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What strategies are best to ensure a secure embedded system?

Planning ahead in security testing helps to ensure a secure embedded system.

What strategies can I use to ensure embedded software is as secure as traditional application software? Is there extra security testing that should be done when working with embedded software systems?

There can certainly be a lot more to lose when embedded systems are attacked, but that shouldn't change your approach to how the software is developed. Regardless of the language, OS or hardware platform, the same strategies apply for application security. It all starts with the design. Threat modeling is key. This means looking at the overall system and determining everything from attack points to the specific exploits that can be carried out against the application.

Don't get too far off in the weeds worrying about embedded specifics. In the end, embedded system vulnerabilities are no different from those we see in traditional computer systems, such as:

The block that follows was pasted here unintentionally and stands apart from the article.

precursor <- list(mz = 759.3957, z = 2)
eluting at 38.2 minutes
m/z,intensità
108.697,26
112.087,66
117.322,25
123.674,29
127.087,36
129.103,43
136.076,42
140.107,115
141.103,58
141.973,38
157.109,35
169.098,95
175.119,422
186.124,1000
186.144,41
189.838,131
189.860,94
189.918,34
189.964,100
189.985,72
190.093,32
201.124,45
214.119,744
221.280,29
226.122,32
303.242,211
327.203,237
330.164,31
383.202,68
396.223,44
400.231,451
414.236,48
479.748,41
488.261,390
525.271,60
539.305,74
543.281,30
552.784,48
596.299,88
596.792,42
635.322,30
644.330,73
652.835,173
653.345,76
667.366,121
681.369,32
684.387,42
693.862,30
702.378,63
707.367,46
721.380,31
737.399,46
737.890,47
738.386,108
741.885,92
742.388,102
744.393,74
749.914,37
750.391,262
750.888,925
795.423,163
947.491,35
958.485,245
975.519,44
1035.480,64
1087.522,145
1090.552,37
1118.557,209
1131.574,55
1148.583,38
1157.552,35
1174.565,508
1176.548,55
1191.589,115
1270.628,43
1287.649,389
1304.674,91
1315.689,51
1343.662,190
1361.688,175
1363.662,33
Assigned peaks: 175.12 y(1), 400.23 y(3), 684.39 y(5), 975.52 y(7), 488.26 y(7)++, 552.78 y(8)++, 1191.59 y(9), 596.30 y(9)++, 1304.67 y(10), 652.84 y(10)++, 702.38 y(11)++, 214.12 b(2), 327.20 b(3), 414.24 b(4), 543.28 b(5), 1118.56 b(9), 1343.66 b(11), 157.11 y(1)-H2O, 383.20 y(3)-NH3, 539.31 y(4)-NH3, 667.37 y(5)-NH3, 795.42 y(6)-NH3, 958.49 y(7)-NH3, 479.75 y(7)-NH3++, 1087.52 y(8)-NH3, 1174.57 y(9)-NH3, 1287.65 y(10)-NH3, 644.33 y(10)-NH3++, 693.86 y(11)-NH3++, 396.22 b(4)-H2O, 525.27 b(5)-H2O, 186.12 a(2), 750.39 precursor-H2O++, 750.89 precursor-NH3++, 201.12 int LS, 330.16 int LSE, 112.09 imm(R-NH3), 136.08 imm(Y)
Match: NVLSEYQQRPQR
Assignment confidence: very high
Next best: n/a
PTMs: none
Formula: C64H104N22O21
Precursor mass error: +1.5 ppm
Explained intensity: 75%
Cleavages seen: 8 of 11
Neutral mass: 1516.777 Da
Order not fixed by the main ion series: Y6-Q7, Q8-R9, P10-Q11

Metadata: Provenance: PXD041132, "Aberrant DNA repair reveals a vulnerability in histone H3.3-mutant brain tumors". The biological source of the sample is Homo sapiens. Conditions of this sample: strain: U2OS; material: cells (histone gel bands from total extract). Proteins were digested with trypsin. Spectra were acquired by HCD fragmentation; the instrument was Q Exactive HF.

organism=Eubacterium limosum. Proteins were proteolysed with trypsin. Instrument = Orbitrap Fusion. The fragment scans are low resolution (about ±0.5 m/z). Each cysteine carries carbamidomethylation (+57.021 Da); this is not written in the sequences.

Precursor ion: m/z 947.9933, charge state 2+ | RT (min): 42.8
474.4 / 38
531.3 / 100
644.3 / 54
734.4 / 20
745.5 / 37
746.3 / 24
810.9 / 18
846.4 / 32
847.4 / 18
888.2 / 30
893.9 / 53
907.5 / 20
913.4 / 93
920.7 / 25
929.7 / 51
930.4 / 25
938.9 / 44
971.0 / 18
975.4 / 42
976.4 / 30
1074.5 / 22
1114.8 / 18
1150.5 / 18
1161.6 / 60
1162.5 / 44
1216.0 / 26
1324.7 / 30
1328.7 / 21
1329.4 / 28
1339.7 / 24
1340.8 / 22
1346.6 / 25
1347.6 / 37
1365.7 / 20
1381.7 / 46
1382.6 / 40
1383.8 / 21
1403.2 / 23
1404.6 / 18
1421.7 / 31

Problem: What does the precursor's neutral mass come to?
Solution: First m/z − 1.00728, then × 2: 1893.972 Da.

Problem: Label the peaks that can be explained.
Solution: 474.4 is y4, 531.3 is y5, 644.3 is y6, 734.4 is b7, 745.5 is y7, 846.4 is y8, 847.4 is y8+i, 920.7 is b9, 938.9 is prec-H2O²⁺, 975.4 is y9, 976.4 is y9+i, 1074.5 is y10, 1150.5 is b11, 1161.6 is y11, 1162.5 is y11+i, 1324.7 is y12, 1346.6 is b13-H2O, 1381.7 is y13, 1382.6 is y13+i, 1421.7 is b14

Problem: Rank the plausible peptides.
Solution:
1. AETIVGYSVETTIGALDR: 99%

• Weak communication channels (e.g., known vulnerable versions of SSL)
  • Weak password and authentication mechanisms
  • Weak data storage methods

Every minute you plan in advance for the resiliency of your embedded systems, you'll see payoffs of often five- or tenfold. Take your time and do it properly.

When testing for embedded system security flaws, the general hacking methodology still applies:

  • Locate
  • Enumerate
  • Identify vulnerabilities
  • Exploit/demonstrate

That said, the specific means for finding and testing for embedded security flaws can be different than they are in traditional application security testing. In the case of embedded systems, you might still use traditional network and Web vulnerability scanners. However, depending on the embedded system platform, you might need more niche tool set including such as network analyzers, Bluetooth scanners, and Wi-Fi analysis tools. Exploit tools such as Metasploit can be beneficial as well. Being comfortable with an OS command prompt will help.

In the end, embedded systems are fair game for security testing -- and malicious hacking. Do what you can to find (and fix) the flaws before someone calls you out on them and creates problems for others.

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